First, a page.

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Neurokiné (Público)

Público·14 miembros

Hyperventilation Episode 1



Primary hyperventilation is defined as a state of alveolar ventilation in excess of metabolic requirements, leading to decreased arterial partial pressure of carbon dioxide. The primary aim of this study was to characterise patients diagnosed with primary hyperventilation in the ED.




Hyperventilation Episode 1



Hyperventilation is a diagnostic chimera with a wide spectrum of symptoms. Patients predominantly are of young age, female sex and often have psychiatric comorbidities. The severity of symptoms accompanied with primary hyperventilation most often needs further work-up to rule out other diagnosis in a mostly young population. In the future, further prospective multicentre studies are needed to evaluate and establish clear diagnostic criteria for primary hyperventilation and possible screening instruments.


Hyperventilation is respiration that exceeds metabolic demands [1,2] and according to Malmberg et al hyperventilaton is defined as a state of alveolar ventilation in excess of metabolic requirements, leading to a decreased arterial partial pressure of carbon dioxide [3,4] sometimes resulting in respiratory alkalosis and an increase in pH [3]. Wheter changes in carbon dioxid always occur comittant with hyperventilation is controversially discussed [3,5].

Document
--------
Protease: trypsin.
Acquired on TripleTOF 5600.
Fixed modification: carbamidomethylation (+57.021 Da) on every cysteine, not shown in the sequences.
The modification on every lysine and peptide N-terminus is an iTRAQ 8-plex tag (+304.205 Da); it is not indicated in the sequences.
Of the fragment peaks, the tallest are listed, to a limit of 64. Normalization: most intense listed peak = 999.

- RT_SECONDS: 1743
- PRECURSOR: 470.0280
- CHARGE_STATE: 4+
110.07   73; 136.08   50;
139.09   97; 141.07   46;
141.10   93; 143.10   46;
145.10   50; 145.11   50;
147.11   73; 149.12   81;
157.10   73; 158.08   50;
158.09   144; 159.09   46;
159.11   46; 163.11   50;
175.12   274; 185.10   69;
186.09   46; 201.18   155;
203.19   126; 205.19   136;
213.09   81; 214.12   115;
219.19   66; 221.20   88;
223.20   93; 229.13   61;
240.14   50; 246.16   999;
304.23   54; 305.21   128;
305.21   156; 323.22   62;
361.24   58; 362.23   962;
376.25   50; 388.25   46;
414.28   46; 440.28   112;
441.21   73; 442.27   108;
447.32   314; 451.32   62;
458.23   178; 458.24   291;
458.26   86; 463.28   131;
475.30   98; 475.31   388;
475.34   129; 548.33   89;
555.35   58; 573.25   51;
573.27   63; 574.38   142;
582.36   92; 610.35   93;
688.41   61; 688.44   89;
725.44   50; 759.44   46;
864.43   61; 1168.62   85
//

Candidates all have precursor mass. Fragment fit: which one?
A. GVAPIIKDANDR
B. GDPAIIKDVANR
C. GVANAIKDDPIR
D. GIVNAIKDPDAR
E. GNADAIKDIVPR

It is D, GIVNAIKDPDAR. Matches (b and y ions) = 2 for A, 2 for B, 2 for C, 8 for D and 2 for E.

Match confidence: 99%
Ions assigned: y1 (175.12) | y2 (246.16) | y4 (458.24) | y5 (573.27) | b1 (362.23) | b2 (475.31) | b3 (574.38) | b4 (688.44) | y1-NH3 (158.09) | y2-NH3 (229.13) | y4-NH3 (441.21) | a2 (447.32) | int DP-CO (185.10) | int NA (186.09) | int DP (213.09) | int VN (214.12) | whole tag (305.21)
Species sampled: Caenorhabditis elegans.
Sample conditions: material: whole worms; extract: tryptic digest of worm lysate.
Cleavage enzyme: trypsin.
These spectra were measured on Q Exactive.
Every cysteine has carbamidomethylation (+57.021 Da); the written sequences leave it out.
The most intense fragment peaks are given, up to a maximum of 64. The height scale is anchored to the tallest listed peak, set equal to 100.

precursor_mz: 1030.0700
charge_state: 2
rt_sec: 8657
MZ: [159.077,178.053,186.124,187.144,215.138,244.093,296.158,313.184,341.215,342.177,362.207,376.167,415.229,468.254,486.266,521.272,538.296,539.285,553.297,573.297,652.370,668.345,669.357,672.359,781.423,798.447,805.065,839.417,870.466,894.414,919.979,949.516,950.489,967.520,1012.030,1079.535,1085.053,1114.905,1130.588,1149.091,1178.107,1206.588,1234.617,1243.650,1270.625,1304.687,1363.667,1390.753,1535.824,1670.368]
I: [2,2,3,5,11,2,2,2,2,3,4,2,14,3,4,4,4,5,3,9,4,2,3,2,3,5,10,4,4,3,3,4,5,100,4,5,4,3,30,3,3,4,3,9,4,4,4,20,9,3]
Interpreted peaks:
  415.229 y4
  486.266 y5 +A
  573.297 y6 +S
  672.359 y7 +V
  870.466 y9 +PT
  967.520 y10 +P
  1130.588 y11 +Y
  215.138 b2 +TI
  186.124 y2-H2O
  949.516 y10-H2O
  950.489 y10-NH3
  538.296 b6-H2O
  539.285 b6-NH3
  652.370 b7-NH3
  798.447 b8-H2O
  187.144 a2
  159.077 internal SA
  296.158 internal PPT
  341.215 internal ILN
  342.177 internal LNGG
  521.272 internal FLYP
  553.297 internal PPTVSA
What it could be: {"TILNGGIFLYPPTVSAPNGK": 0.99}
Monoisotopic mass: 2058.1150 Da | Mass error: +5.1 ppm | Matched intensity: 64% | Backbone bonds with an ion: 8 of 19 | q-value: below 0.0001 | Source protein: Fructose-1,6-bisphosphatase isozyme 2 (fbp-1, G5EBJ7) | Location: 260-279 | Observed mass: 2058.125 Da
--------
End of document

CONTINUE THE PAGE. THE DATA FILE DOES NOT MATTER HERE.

Hyperventilation syndrome is a disorder with no widely accepted diagnostic criteria [5,7]. Therefore its diagnosis widely relies on the physician's experience and medical education. Possible diagnostic tools include blood gas analysis or a hyperventilation provocation test [1]. Several studies have indicated that hyperventilation syndrome is widely common [1,6], with a study by Jones et al estimating a prevalence of 9.5% in the general adult population [4]. Despite this, exact data on the prevalence of hyperventilation in EDs is not available.


Although hyperventilation is a widely recognized medical condition, there have been few studies on the population presenting with primary hyperventilation syndrome to the ED. Therefore, the primary aim of this study was to characterise patients diagnosed with primary hyperventilation at our ED.


Primary hyperventilation was defined according to Ter Avest et al[5]. It was presumed to be present when an increased respiratory rate (>20 min) was documented at or before the ED visit and when somatic causes explaining the hyperventilation were absent [5].